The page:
I’ll be away for the next few days, enjoying some silence and solitude.
Archive for August, 2007
Passio Christi reports the sad news of the death of Monsignor Jose Ramon Santos Iztueta Mendizabal C.P., Emeritus Bishop of Moyobamba, Peru, who died yesterday in Lima, Peru. He was seventy-eight years old and had retired from his Prelature just over a month ago. I met him in Rome last year at Saints John and Paul; he had been Rector there when I lived in Rome. He was one of the humblest people I ever met. May he rest in peace.
Today is Sunday. If it were another day of the week, we would be celebrating the feast of Blessed Dominic (Barberi) of the Mother of God, who brought the Passionists to England and later received John Henry Newman into the Catholic Church. Father Gary at The Passionist Charism has a series of posts on Blessed Dominic, one of which has a fine quotation from Cardinal Bourne, who was Archbishop of Westminster in the early years of the twentieth century:
Of all the preachers of the divine Word who have worked for the salvation of souls in England, there is no one – in our opinion – to whom we are more indebted than the Servant of God, Dominic of the Mother of God. I should consider myself happy if I had the power and right to dedicate this whole Diocese to his care and protection and be allowed to honour him as our Patron and Protector in England.
Perhaps Cardinal Bourne’s desire will be fulfilled when Dominic is canonised!
You can read some writings of Blessed Dominic and his saintly companion Father Ignatius Spencer here
Where would we be without meetings? As an example of a worthwhile meeting, here are some of our Young Adult Group last Sunday afternoon discussing the preparations for next year’s World Youth Day in Sydney. At present it looks like there will be about ten young people from Saint Mungo’s taking part in WYD2008. Last month, Pope Benedict issued his message to the young people of the world for next year’s World Youth Day, challenging each young believer to bring one other young person to Christ:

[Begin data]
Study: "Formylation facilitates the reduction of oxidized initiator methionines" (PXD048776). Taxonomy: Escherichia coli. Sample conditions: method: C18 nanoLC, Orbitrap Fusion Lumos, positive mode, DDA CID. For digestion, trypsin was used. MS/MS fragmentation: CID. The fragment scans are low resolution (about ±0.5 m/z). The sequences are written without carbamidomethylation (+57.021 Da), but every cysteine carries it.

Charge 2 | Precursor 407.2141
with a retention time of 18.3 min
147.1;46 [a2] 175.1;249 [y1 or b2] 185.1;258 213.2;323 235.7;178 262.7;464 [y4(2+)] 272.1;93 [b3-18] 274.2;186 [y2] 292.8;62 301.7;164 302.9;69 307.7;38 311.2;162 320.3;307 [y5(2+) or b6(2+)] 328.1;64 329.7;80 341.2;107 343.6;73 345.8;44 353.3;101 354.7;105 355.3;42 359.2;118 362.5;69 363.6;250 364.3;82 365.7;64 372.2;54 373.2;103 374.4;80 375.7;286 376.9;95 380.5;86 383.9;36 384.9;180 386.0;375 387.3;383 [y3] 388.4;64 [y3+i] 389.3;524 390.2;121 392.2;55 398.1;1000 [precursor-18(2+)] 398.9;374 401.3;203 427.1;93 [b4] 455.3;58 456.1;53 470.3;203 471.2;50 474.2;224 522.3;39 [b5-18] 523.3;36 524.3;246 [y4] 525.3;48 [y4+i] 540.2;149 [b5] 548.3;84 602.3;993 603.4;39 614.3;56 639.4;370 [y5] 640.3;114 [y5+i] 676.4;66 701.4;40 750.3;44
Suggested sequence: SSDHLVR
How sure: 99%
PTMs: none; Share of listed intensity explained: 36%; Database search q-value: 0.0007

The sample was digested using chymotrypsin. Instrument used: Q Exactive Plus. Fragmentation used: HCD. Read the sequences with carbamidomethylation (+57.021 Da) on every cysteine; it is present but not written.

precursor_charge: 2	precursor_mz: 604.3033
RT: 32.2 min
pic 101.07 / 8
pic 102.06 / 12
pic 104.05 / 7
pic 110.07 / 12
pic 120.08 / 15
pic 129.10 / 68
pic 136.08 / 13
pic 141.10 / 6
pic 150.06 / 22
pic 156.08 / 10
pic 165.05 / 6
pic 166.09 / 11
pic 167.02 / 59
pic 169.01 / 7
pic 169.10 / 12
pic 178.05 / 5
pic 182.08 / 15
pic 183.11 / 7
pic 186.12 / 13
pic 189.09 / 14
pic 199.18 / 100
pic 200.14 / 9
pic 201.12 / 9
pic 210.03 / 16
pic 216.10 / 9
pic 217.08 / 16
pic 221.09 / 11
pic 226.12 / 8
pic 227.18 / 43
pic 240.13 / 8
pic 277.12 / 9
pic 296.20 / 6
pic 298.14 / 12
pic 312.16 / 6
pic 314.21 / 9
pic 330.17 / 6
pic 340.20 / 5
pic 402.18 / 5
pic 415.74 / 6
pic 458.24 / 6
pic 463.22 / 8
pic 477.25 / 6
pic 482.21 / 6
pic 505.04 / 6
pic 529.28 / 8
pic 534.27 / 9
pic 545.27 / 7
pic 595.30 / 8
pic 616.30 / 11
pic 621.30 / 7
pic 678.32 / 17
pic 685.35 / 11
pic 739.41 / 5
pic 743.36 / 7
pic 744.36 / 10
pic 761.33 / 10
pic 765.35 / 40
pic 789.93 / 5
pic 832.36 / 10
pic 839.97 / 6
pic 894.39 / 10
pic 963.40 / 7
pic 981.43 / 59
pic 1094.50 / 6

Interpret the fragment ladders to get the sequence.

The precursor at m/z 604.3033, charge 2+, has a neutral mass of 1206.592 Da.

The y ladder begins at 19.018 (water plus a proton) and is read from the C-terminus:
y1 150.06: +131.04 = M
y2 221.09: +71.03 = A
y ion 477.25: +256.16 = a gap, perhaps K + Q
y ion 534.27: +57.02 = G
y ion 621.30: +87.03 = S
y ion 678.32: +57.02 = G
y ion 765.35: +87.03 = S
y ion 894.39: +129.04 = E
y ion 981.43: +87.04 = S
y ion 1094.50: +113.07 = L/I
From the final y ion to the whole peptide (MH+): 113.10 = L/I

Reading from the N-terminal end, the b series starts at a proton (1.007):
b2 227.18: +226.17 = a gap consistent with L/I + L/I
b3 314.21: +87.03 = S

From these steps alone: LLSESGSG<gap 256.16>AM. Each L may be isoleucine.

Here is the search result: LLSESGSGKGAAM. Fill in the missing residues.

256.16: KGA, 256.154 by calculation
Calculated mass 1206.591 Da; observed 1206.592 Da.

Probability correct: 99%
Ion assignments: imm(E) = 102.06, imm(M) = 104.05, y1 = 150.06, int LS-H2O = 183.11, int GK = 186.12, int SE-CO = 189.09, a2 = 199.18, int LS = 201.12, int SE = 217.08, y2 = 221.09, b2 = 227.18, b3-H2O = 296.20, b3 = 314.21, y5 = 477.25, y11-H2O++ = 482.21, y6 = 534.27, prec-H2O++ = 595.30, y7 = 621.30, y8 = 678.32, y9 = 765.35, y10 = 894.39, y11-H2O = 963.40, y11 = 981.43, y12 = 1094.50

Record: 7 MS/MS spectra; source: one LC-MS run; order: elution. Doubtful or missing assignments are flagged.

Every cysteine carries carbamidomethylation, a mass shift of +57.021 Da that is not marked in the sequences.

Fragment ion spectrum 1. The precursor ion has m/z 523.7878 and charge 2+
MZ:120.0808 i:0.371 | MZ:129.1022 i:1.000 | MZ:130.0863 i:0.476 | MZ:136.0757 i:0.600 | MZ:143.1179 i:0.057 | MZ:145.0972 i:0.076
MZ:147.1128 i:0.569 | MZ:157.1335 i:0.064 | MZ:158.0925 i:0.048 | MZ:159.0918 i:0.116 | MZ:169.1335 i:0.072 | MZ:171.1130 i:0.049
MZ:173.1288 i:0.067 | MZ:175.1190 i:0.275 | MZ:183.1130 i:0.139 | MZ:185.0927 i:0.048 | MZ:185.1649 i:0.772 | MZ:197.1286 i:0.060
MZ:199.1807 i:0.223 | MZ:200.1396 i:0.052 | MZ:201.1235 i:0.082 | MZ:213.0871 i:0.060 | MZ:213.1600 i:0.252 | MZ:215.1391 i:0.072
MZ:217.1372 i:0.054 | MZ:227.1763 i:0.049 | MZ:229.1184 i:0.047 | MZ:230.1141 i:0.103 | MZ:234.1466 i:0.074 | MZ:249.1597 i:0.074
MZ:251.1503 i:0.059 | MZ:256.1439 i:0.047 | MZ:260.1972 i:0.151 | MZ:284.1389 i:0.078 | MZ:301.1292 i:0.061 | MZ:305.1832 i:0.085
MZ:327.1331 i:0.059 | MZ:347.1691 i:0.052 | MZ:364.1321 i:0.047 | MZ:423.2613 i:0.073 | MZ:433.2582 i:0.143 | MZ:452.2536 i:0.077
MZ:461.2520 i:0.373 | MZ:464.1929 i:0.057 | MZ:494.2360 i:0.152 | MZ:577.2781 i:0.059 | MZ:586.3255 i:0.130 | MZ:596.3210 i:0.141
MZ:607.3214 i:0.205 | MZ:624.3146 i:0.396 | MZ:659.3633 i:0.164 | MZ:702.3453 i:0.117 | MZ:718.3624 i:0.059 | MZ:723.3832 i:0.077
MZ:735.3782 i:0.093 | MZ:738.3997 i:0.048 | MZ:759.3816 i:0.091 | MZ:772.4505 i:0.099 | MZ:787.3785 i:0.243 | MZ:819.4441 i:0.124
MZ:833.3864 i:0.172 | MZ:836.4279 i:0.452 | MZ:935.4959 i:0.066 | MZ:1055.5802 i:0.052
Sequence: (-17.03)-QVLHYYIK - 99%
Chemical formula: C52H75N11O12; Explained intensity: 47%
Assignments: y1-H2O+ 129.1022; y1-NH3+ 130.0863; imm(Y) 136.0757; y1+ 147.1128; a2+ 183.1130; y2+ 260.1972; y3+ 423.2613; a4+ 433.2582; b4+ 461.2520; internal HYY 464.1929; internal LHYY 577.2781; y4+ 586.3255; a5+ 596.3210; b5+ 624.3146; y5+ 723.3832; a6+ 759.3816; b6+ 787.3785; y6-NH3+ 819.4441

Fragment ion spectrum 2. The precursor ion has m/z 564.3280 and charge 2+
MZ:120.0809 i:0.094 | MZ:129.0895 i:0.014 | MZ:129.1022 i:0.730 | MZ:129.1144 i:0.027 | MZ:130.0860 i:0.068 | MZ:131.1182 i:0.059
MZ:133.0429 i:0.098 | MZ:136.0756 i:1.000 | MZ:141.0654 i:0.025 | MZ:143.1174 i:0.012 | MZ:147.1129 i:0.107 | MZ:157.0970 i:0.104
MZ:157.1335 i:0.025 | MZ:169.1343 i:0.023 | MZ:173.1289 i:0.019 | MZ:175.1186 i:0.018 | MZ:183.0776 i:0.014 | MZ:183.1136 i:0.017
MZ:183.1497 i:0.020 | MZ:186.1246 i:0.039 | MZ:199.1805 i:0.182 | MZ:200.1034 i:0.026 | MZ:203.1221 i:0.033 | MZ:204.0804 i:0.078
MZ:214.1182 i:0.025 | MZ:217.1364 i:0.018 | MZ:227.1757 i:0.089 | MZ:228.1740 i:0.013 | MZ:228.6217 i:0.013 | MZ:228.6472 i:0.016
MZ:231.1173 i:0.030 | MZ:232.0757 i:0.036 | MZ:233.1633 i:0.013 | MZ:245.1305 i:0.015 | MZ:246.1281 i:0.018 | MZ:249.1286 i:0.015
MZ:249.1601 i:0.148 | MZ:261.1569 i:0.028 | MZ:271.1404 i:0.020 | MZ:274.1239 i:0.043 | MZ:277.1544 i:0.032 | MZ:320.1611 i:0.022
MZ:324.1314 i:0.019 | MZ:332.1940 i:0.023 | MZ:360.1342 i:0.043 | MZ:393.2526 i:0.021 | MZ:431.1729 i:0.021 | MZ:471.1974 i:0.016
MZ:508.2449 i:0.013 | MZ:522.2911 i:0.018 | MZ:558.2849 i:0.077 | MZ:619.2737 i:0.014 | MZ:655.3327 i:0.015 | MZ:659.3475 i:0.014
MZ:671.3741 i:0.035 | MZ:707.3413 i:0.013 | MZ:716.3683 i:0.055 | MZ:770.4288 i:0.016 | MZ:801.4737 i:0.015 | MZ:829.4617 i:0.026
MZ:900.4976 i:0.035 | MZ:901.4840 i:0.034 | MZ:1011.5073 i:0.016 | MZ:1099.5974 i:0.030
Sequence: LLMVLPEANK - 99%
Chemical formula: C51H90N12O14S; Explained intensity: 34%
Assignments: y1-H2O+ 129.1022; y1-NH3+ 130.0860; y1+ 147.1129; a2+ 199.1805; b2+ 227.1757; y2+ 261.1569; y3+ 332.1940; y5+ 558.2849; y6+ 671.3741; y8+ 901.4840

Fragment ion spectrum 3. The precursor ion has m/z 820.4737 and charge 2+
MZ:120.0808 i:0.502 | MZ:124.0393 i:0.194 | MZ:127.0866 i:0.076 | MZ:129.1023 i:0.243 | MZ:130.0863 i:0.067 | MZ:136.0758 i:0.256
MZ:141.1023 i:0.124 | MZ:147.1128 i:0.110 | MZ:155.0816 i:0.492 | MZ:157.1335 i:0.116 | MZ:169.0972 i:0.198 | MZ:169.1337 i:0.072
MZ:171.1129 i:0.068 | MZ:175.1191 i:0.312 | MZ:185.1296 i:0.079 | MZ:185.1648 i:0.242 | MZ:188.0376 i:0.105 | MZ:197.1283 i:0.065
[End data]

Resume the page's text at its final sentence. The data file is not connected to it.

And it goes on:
The difficulty that adults undoubtedly find in approaching the sphere of youth in a comprehensible and convincing way could be a sign with which the Spirit is urging you young people to take this task upon yourselves. You know the ideals, the language, and also the wounds, the expectations, and at the same time the desire for goodness felt by your contemporaries. This opens up the vast world of young people’s emotions, work, education, expectations, and suffering … Each one of you must have the courage to promise the Holy Spirit that you will bring one young person to Jesus Christ in the way you consider best, knowing how to “give an explanation to anyone who asks you for a reason for your hope, but to do it with gentleness and reverence” (cf. 1 Pet 3:15).
You can read the full text of the Pope’s message here
A member of our Province, Father Patrick Mphepo C.P., was ordained to the priesthood on July 21 at Limbe Cathedral, Blantyre, Malawi. Father Patrick is the first Malawian Passionist. He was deacon at the Mass of Thanksgiving for the Canonisation of Saint Charles of Mount Argus which was celebrated at the Basilica of Saints John and Paul, Rome, by Archbishop Martin of Dublin the day after the Canonisation in June (-which reminds me that I still have to post pictures of the Canonisation). The picture above shows Father Patrick visiting Saint Charles’ room at Mount Argus, before returning to Africa.
Meanwhile, in the (Bavarian/Austrian) Vice-Province of the Five Wounds, Confrater Gabriel of the Crucified Love made his first profession of vows at Holy Trinity Retreat, Schwarzenfeld, on 15 August. Here is his Provincial, Father Gregor, presenting the profession crucifix to the new Passionist, under the watchful eye of Father Klaus, the Novice Master. You can see some more photographs of Frater Gabriel’s profession here (scroll down to 15 August).
Yesterday Cardinal Jean-Marie (Aaron) Lustiger passed from this world to eternity. He was one of the most outstanding pastors of our time. Sometimes bishops are good theologians or politicians or financial directors or, occasionally, even good preachers. Cardinal Lustiger taught by word and example what it means to be a pastor. He had great courage and imagination as well as a profound understanding of the times in which he lived; all of these enabled him to challenge both the secular and the ecclesiastical culture of France with the new wine of the Gospel.
I was a parish priest in his diocese for seven years and was always encouraged in my faith when I listened to him preach. I remember well his homily at the Chrism Mass the year I left Paris (1996) at which he told us that the Diocese of Paris was now ordaining more priests per year than at any time since the French Revolution. A great promoter of vocations and supporter of young priests (-he ordained two hundred and thirty priests in his twenty four years as Archbishop of Paris), he went on in his homily to address the older priests of the diocese, reminding them that, when many of them had been young priests in the 1960s, the old parish priests had tolerated their ways of doing things and had allowed them the freedom to be priests of a different style; then he asked, “And will you not do the same for the young priests of today?”
May his great soul rest in peace.
My sincere thanks to all who have been praying for my mother. She is still in hospital, has recovered well from her fall and from an infection, but has not been sleeping well and is quite tired. My brother and I hope and pray that she will be discharged soon. Thanks for all your prayerful support.